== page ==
It reminds me why I left all that behind me nearly sixty years ago.

 

February 3, 2017

The Founder; Joy

Filed under: Counterpunch,Film — louisproyect @ 2:44 pm

Drive-Thru Capitalism: Ray Kroc, Joy Mangano and the American Entrepreneur as Schemer

As briskly paced and entertaining biopics, the 2015 “Joy”, which can now be seen on HBO, and “The Founder”, playing now at multiplexes everywhere, have much in common. They are celebrations of an entrepreneurialism seemingly at odds with the sense of “carnage” alluded to in Donald Trump’s inauguration speech. As rags to riches tales, they hearken back to one of the foundational myths of American capitalism, the Horatio Alger novels of the Gilded Age that would have you believe that perseverance and ambition could overcome any obstacle.

Joy is Joy Mangano, the inventor of the self-cleaning mop that she considered to be the housewife’s savior. She got the idea while wringing out an old-fashioned mop with her hands. After being cut by a glass shard hidden within the mop, the light bulb went on over her head. What if a lever at the top of the mop could accomplish the same task safely by squeezing the cotton strings remotely?

The Founder is none other than Ray Kroc, the man who launched a thousand McDonalds starting in 1954 after discovering the original store in San Bernardino, California that had been started by brothers Richard James “Dick” McDonald and Maurice James “Mac” McDonald. While the film does not mention the word, they had applied Taylorism to the drive-in restaurant business with all its advantages to the employer and imposing all its ills on the employee. In this generally upbeat film, the employees are extras. Fundamentally, the film is about Ray Kroc figuring out ways to push the brothers out of the business while retaining the brand name. At the end of the film, after they have been cheated and cast aside, Dick asks Ray Kroc why he ever felt the need to involve them in a franchise operation. Since he saw the method they were using to turn out burgers and fries as if they were Model-T’s coming off the assembly line, he could have gone ahead without them. Michael Keaton, playing Kroc with considerable flair, tells him that nobody would have gone to a Krocburger restaurant—too Slavic. But McDonalds? That evokes Americana.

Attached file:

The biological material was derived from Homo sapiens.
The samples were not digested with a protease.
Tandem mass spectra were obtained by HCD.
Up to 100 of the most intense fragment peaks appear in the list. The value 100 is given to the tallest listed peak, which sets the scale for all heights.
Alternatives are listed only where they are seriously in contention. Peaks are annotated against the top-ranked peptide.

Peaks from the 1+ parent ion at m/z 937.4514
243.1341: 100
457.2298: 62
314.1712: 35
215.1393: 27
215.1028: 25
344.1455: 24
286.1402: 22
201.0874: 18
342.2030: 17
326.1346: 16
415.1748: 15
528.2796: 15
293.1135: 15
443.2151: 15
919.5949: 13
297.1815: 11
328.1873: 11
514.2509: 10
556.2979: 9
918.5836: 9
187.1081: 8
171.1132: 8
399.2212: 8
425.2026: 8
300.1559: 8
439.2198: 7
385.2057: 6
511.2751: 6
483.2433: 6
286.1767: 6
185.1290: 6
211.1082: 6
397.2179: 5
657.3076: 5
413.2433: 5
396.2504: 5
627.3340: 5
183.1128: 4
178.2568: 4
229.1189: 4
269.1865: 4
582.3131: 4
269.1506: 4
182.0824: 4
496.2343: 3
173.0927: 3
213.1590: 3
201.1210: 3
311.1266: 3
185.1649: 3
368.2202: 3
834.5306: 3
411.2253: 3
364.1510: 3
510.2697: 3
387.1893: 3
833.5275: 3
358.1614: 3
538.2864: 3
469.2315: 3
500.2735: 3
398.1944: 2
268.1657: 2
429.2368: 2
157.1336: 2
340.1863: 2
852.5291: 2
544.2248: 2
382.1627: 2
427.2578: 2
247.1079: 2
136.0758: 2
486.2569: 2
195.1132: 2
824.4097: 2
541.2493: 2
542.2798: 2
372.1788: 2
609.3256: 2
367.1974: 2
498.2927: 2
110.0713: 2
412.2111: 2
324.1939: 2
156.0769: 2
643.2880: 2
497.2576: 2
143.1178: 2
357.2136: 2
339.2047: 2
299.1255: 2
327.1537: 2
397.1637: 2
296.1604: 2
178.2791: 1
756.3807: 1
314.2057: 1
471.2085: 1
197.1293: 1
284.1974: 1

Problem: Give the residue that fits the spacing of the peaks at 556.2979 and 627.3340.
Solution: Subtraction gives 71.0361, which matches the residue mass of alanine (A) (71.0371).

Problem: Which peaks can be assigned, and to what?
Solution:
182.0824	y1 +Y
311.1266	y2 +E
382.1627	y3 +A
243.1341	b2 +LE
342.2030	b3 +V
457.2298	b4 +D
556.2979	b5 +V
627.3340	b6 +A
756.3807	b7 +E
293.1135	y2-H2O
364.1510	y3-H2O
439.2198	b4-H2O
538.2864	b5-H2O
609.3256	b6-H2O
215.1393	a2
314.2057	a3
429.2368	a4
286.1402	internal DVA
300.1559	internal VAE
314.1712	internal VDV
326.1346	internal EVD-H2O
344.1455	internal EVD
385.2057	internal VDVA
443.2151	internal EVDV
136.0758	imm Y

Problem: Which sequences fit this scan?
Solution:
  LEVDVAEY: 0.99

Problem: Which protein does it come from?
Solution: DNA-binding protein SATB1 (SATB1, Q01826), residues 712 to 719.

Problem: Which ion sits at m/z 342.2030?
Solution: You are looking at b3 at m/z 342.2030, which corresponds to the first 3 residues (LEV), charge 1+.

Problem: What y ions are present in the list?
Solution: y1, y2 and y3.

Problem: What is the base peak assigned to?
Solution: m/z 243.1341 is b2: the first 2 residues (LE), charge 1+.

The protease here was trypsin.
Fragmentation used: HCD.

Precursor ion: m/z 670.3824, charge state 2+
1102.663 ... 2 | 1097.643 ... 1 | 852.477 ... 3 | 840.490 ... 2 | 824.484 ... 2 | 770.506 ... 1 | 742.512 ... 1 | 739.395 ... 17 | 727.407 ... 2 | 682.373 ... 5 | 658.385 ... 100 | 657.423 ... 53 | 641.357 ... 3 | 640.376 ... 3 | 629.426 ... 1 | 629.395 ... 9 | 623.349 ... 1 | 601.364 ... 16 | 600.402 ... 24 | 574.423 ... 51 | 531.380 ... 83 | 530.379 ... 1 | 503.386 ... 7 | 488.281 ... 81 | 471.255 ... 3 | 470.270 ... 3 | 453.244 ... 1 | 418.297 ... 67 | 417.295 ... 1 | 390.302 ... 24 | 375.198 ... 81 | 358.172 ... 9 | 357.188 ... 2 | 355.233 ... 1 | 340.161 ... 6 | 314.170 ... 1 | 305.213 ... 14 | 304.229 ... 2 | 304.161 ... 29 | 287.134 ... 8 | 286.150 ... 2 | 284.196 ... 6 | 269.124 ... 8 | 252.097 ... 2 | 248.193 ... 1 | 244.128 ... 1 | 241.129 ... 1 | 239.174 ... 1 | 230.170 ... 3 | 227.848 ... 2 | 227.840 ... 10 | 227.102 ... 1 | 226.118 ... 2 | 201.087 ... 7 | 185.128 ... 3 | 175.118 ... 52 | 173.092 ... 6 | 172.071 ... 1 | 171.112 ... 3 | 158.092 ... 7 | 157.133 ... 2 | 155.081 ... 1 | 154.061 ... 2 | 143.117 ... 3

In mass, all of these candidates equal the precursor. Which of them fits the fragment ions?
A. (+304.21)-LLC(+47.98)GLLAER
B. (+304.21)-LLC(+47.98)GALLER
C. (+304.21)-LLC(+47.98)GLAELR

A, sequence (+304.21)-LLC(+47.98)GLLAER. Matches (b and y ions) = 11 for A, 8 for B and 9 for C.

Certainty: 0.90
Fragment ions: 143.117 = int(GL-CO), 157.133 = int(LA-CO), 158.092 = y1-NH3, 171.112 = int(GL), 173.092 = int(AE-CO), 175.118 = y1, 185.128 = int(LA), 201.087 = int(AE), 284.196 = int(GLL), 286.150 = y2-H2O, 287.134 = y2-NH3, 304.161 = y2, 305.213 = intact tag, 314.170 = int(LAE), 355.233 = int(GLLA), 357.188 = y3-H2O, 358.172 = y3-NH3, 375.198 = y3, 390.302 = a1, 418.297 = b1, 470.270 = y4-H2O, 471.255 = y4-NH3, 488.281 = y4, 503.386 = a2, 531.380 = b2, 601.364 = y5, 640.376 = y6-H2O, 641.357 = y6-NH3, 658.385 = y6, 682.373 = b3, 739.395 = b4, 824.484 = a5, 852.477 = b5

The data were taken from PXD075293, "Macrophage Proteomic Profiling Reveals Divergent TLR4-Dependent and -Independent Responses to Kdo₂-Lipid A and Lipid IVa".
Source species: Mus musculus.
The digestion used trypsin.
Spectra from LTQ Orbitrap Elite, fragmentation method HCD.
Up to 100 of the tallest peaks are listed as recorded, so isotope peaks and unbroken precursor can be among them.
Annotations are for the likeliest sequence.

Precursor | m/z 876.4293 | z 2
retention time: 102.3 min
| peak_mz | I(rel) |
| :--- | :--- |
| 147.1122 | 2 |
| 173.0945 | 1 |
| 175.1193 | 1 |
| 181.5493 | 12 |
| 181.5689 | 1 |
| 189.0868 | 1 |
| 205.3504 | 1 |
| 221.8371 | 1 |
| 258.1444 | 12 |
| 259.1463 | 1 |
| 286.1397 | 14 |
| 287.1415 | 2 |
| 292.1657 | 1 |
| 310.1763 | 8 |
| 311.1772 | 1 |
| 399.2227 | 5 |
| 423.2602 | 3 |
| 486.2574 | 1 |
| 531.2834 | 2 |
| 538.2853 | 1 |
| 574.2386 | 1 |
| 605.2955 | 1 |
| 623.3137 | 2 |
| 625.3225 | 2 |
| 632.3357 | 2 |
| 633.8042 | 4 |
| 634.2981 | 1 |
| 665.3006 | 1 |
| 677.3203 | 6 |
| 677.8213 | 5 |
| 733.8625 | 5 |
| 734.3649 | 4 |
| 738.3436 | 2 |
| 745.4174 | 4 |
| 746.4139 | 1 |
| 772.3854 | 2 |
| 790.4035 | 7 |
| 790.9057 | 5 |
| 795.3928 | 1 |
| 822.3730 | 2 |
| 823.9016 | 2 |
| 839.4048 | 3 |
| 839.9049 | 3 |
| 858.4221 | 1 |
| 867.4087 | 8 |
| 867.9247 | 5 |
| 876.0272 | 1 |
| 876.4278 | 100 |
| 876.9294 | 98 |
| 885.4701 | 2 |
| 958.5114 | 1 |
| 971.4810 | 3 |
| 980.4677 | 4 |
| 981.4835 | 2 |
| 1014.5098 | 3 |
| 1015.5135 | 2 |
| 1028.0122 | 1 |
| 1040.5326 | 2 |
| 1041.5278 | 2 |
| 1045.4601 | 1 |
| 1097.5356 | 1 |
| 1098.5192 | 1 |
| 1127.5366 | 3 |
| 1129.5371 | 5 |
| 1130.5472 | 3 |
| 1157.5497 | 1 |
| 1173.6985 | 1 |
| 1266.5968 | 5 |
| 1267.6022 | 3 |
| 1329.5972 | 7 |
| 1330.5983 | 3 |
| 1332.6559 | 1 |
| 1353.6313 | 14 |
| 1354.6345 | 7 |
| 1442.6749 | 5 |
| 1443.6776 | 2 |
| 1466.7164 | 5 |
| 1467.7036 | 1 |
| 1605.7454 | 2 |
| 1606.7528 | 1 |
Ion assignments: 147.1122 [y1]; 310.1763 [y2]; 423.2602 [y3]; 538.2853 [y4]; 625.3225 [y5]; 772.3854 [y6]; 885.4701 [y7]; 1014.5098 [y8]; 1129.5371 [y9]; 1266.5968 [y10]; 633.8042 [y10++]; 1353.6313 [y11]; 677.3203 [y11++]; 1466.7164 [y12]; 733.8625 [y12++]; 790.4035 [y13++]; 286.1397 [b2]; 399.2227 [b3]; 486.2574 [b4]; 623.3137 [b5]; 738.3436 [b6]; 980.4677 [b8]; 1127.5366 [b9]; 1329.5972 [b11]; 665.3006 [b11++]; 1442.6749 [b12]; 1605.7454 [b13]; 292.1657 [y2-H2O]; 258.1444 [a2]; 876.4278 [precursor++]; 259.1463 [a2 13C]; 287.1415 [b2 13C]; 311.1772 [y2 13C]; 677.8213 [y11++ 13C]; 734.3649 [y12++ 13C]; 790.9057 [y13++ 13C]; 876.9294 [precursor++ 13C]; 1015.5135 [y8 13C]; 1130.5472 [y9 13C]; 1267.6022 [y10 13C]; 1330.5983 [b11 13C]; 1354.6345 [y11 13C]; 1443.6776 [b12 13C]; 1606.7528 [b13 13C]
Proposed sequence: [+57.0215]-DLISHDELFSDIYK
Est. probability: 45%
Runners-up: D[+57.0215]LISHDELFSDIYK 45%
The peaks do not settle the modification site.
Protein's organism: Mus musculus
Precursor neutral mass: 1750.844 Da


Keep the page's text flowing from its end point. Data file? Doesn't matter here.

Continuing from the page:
The films have a very clever approach. They allow the audience to simultaneously cheer for the lead characters while maintaining a sense of superiority. Much of “Joy” consists of Mangano making a breakthrough at QVC, the predecessor to the Home Shopping Network, a channel that practically defines tackiness.

Making her debut selling her mop on QVC, she freezes up in front of the lights just like Ralph Kramden did in that classic Honeymooners episode when the bus driver stammers helplessly in front of the cameras with the Swiss Army Knife-like Handy Household Helper clutched in his fist. Norton tries to help him out by offering a cue. “Can it core a apple?” (Not a typo!) Poor Ralph Kramden remains frozen like the proverbial deer in the headlights and ends up going back to his bus route on Monday morning, the eternal proletarian loser.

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February 1, 2017

Three Documentaries

Filed under: Film — louisproyect @ 7:40 pm

This Friday “I Am Not Your Negro” opens in three NY theaters: Lincoln Center’s Elinor Bunin Monroe Theater, the Film Forum and the Magic Johnson AMC Theater in Harlem. Directed by Raoul Peck, it is based on 30 pages of notes for a book titled “Remember This House” that James Baldwin intended to write about his three friends Martin Luther King Jr., Malcolm X and Medgar Evers, all of whom were martyred in the struggle for Black Liberation.

The film is a mixture of archival footage of the three men, interviews with Baldwin and excerpts from his books narrated by Samuel L. Jackson that are intended to complete the unfinished project cinematically. Originally from Haiti, Raoul Peck has made both documentaries and narrative films, always with a political focus. A docudrama about Lumumba was favorable to the martyred anti-colonial leader while one on Father Aristide was widely viewed by Haitian activists as a hatchet job. Since Peck was Aristide’s Minister of Culture, one might suspect that something like a family feud had taken place. Peck’s latest project is a film titled “The Young Karl Marx” that will be screened at the Berlin Film Festival next week.